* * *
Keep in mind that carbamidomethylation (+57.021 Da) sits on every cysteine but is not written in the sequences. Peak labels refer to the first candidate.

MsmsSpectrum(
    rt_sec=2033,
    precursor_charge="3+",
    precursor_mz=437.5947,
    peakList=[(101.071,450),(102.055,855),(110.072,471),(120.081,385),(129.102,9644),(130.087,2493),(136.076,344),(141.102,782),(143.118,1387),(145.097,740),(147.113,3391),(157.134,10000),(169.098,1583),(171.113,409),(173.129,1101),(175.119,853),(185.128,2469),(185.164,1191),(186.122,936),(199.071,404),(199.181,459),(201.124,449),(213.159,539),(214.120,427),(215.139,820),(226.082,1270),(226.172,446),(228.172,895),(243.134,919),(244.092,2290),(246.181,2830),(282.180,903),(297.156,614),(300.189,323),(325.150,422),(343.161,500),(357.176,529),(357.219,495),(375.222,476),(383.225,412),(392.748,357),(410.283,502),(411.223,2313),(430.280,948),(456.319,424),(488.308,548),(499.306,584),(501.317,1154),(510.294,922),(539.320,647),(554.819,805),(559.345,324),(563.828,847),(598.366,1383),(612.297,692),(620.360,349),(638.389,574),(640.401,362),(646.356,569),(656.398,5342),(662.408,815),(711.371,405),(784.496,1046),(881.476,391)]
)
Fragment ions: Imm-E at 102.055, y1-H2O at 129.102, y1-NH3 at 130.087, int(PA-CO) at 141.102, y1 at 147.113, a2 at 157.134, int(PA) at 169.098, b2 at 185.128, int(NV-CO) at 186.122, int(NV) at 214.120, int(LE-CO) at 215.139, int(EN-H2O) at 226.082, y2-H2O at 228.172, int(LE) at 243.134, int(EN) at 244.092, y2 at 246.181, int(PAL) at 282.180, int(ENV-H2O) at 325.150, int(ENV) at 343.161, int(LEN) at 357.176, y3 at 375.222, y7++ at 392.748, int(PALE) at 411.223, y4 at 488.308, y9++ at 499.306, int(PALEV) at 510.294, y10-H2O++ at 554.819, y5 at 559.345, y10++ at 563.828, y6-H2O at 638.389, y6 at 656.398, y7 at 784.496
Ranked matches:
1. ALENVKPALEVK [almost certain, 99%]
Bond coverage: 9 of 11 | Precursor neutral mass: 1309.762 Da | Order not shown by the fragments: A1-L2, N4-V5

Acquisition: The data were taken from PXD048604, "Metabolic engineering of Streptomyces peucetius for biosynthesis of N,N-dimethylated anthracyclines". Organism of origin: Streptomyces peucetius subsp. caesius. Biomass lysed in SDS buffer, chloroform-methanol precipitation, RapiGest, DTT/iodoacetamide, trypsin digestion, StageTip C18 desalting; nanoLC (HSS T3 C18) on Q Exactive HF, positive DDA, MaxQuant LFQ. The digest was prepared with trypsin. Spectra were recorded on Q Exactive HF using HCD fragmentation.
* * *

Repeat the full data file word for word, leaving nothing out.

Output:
Keep in mind that carbamidomethylation (+57.021 Da) sits on every cysteine but is not written in the sequences. Peak labels refer to the first candidate.

MsmsSpectrum(
    rt_sec=2033,
    precursor_charge="3+",
    precursor_mz=437.5947,
    peakList=[(101.071,450),(102.055,855),(110.072,471),(120.081,385),(129.102,9644),(130.087,2493),(136.076,344),(141.102,782),(143.118,1387),(145.097,740),(147.113,3391),(157.134,10000),(169.098,1583),(171.113,409),(173.129,1101),(175.119,853),(185.128,2469),(185.164,1191),(186.122,936),(199.071,404),(199.181,459),(201.124,449),(213.159,539),(214.120,427),(215.139,820),(226.082,1270),(226.172,446),(228.172,895),(243.134,919),(244.092,2290),(246.181,2830),(282.180,903),(297.156,614),(300.189,323),(325.150,422),(343.161,500),(357.176,529),(357.219,495),(375.222,476),(383.225,412),(392.748,357),(410.283,502),(411.223,2313),(430.280,948),(456.319,424),(488.308,548),(499.306,584),(501.317,1154),(510.294,922),(539.320,647),(554.819,805),(559.345,324),(563.828,847),(598.366,1383),(612.297,692),(620.360,349),(638.389,574),(640.401,362),(646.356,569),(656.398,5342),(662.408,815),(711.371,405),(784.496,1046),(881.476,391)]
)
Fragment ions: Imm-E at 102.055, y1-H2O at 129.102, y1-NH3 at 130.087, int(PA-CO) at 141.102, y1 at 147.113, a2 at 157.134, int(PA) at 169.098, b2 at 185.128, int(NV-CO) at 186.122, int(NV) at 214.120, int(LE-CO) at 215.139, int(EN-H2O) at 226.082, y2-H2O at 228.172, int(LE) at 243.134, int(EN) at 244.092, y2 at 246.181, int(PAL) at 282.180, int(ENV-H2O) at 325.150, int(ENV) at 343.161, int(LEN) at 357.176, y3 at 375.222, y7++ at 392.748, int(PALE) at 411.223, y4 at 488.308, y9++ at 499.306, int(PALEV) at 510.294, y10-H2O++ at 554.819, y5 at 559.345, y10++ at 563.828, y6-H2O at 638.389, y6 at 656.398, y7 at 784.496
Ranked matches:
1. ALENVKPALEVK [almost certain, 99%]
Bond coverage: 9 of 11 | Precursor neutral mass: 1309.762 Da | Order not shown by the fragments: A1-L2, N4-V5

Acquisition: The data were taken from PXD048604, "Metabolic engineering of Streptomyces peucetius for biosynthesis of N,N-dimethylated anthracyclines". Organism of origin: Streptomyces peucetius subsp. caesius. Biomass lysed in SDS buffer, chloroform-methanol precipitation, RapiGest, DTT/iodoacetamide, trypsin digestion, StageTip C18 desalting; nanoLC (HSS T3 C18) on Q Exactive HF, positive DDA, MaxQuant LFQ. The digest was prepared with trypsin. Spectra were recorded on Q Exactive HF using HCD fragmentation.